#. We load the credentials from the previously encrypted file, check that we
   get all the parameters needed, then
#. We tell restic to use :code:`/var/cache/restic` as the cache directory, as
   it will default to :code:`$$XDG_CONFIG_HOME/restic` if unspecified, then
#. If not running in a :code:`tty`, only update the progress of the backup once
   per ten minutes, as to not spam logs, then
#. We take a snapshot, called :code:`restic%+4Y_%U_%u`, in order to have a
   unique value and know if a cleanup fails after the fact, the
#. We use the :code:`EXIT` trap to clean up after ourselves,
#. We move into the newly taken snapshot, in order to help restic store the
   correct paths in the snapshot, which is later helped by :code:`--set-path`,
   which changes the stored path to the backup from the snapshot directory
   into the home directory, effectively obscuring the fact we ever operated on
   a snapshot, then
#. We initiate the backup, excluding all :code:`.cache` directories, all
   directories tagged with :code:`CACHEDIR.TAG` [#cachedir-tag]_, all download
   directories directly inside :code:`/home/*` directories, all directories
   marked with a :code:`.resticexclude` file; then it maps the new snapshots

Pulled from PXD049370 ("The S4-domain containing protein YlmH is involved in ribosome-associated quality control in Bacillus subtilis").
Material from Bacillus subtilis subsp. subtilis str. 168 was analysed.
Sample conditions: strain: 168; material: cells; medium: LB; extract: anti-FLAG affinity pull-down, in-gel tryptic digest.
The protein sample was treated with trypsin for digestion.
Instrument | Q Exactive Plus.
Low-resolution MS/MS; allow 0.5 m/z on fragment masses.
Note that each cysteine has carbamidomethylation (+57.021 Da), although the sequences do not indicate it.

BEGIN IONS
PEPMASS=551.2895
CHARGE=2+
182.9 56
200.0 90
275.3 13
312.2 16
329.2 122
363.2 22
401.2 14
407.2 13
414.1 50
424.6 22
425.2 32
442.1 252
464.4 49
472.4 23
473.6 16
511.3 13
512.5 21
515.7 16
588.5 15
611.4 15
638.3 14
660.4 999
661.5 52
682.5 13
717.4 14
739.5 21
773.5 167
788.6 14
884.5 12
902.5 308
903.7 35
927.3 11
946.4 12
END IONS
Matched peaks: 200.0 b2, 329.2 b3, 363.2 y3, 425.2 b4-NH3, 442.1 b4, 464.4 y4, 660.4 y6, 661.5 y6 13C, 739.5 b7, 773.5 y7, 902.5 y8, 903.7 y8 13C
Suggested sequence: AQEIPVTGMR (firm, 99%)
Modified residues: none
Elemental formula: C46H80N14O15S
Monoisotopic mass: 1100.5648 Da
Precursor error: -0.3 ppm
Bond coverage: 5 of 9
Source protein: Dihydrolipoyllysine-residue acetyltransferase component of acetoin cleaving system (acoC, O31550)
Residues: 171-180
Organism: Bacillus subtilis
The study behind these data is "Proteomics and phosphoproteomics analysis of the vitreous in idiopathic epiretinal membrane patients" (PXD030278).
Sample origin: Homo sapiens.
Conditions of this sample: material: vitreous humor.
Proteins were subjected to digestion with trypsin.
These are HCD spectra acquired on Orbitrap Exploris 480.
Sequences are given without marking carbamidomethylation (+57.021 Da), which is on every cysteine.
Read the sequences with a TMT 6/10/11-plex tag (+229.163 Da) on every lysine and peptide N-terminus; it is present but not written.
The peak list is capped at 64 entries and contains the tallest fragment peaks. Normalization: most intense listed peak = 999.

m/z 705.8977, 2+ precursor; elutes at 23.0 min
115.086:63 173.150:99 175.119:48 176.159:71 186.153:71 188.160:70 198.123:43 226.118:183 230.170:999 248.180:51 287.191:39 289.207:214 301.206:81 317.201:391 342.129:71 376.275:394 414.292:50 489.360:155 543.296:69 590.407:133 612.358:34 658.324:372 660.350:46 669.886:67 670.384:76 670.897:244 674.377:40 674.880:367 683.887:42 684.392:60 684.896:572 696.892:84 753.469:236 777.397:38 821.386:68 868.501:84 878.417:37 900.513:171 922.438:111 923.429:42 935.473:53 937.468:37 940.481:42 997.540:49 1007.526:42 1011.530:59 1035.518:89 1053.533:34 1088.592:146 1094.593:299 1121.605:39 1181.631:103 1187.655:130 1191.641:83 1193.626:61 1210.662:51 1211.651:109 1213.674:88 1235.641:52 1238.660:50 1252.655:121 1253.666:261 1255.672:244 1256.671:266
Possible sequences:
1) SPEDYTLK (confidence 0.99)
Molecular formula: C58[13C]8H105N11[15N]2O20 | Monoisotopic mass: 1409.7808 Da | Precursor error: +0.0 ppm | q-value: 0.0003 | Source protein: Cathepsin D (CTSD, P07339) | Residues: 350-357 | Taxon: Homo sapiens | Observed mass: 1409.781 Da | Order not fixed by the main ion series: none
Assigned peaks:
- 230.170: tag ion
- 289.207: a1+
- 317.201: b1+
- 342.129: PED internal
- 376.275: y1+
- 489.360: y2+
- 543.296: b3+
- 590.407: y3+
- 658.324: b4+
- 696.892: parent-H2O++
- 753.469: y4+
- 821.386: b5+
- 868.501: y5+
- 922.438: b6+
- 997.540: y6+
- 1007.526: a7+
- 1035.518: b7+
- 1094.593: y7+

device ID to the normal home mounts device ID, in order to preserve
   unchanged files' status, and then finally remaps :code:`.` to :code:`/home`.

I'm unsure about why the delay on the :code:`cd` is necessary; I'd have to
recompile ZFS to dump all open files on a :code:`zfs destroy`, or something of
that nature, but I haven't had an opportunity to do that yet.

.. [#cachedir-tag] See `this page <https://bford.info/cachedir/>`_ for more
   info on :code:`CACHEDIR.TAG` files.
   Not all programs use them, but many well behaved ones do.
   A notable exception is Chromium, sadly.

This setup does not respect the `3-2-1 rule`_; Backblaze is, for my personal
data, sufficiently robust, and most importantly, inexpensive.

Currently, as I mentioned, failure notification delivery is entirely local.
While I do think that email is the easiest way to do this, it would require
non-local delivery and additional monitoring in order to make it reliable (as
currently power outages go undetected, and delivery to a remote inbox does not
I am likely going to look into creating a VPN to connect all machines being
monitored together for notification delivery, and add additional monitoring
for "high availability" [#ha]_ machines, though that is quite likely to not
happen any time soon.

Think carefully about what data you want to back up, and don't shy away from
dotting around exclude files: build artifacts are not worth backing up!

This post does not cover :code:`restic forget`. I intend on using it when need
be (= costs grow noticeably), rather than as a preventive measure, likely with
:code:`--keep-last 4 --keep-yearly 4` or something of that nature.

.. _`3-2-1 rule`: https://en.wikipedia.org/wiki/Backup#3-2-1_rule
.. [#ha] High availability in this context being >99%, no more digits.